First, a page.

William McCormack

Exactly seven days remained until the Yale men’s basketball team opened its 2019–20 season at Stony Brook, and forwards Austin Williams ’20, Isaiah Kelly ’22 and EJ Jarvis ’23 were sitting around pottery wheels in the Branford College basement.

Practice at Payne Whitney Gym had ended about an hour earlier, but for Williams and Jarvis, practice in the Branford pottery studio had just begun. Somewhere between 7:00 and 8:00 p.m., Kelly had turned from a 6-foot-7 forward to a ceramics instructor, his knees towering over the wheel at which he worked and his hands stained by drying clay.

Kelly’s skill as a potter has blossomed since he decided to take a ceramics class during his sophomore year of high school at Pace Academy, and after finding time to work in Branford’s studio last spring, he joined as a studio assistant in the fall. Since September, he has overseen an open studio for two-hour chunks every Tuesday and Thursday night, offering instruction, producing his own work and hanging out with as many people as he can convince to drop by.

His two teammates, along with a few other students who filled the room, visited during the final week of October to learn, but also to simply socialize. Some tried their hand at throwing a pot on the wheel. Others just hung around a table in the corner, listening to music with their laptops out. Kelly, who has missed the occasional session when the team departs for weekend back-to-backs on Thursday nights, is happy the space can be a social one.

“If it’s something you know how to do and it’s a gift,” Kelly said. “You need to show it… I’m basically just trying to recruit people to hang out with and learn how to throw. I like the community. That’s the best part of having people in the studio. You’re with them all day, just jamming out, making pieces — that’s fun. Nobody likes being in there by themselves.”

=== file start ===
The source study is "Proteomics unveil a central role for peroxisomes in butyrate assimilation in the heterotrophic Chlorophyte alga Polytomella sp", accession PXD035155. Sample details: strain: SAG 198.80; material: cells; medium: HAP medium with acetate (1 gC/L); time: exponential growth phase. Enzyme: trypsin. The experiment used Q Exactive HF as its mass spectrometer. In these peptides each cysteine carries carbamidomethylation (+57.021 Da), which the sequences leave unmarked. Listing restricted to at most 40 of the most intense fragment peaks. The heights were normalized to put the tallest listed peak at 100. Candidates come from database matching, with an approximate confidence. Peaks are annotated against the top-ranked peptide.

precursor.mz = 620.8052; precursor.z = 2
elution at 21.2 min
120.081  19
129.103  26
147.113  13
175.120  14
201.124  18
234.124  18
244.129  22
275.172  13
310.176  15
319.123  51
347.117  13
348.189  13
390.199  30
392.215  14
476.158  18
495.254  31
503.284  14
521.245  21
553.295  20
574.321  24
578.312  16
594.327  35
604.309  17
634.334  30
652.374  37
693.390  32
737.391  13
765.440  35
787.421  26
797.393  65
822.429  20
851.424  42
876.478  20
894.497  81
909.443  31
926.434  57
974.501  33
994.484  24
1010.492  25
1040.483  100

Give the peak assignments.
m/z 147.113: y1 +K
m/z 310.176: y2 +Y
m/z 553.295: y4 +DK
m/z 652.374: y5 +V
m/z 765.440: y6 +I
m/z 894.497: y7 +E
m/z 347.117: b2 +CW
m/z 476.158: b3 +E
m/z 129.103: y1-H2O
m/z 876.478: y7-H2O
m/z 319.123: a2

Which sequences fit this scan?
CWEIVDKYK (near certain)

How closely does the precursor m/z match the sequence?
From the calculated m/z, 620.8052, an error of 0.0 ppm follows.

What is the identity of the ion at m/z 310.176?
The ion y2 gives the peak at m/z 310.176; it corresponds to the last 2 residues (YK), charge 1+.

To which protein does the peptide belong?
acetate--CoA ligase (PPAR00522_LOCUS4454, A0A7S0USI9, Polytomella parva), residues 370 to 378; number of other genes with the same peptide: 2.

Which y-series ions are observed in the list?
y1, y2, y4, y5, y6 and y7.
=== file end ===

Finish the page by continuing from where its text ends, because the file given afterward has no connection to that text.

Kelly, who now also occasionally works in the studio on Sundays, advertised the open hours on his Instagram in the fall, and attendance increased as a result. A senior Branford aide led a large group of 15 from the Asian American Cultural Center into the studio one time — though the room only has three pottery wheels, Kelly was satisfied with the workshop.

Before stopping by, Jarvis, who had seen Kelly publicize the free lessons on Instagram, had not done wheel throwing since he was 10. His teammate-turned-instructor sat opposite the wheel and occasionally helped shape Jarvis’s piece as it morphed from a wet baseball of moving clay into a small pot. Kelly said he always guides the first piece anyone comes to make, cupping their hands around the clay to help them gain a sense of the process, the wheel spinning and their foot on the pedal throughout.

With more practice, his assistance grows less important. He roamed the room, making conversation as he put the finishing touches on his own vase. Teaching can feel more difficult than producing pieces, like his own brown clay vessel, the size of a basketball and a half.


“EJ, you need to step your game up, dude,” Kelly joked at one point. “I’ll say stuff, and people are like, ‘What?’”

His earliest exposure to ceramics occurred at Pace Academy. Kelly moved from Augusta, Ga. to Atlanta before enrolling at Pace for the start of his sophomore year of high school. On the first day of school, ceramics was his first-period class, and he sat down at the wheel with no idea what to do.

Mark Knott, who is in his eighth year as a visual and performing arts teacher at Pace, quickly helped him develop, and while Kelly initially found the process challenging, he grew more comfortable after the first month and even more so by the conclusion of his first semester.

“Second semester, man, he was making really good stuff,” Knott said. “And he really was making, I can’t even stress, he was making a tremendous amount of work, more work than any other kid I’ve ever seen make. He just was a working machine. He’d find stuff online and he could come in and ask me how to make it. He’s a unique kid. You could show him once or talk about it, and he could make it, like just really almost that fast.”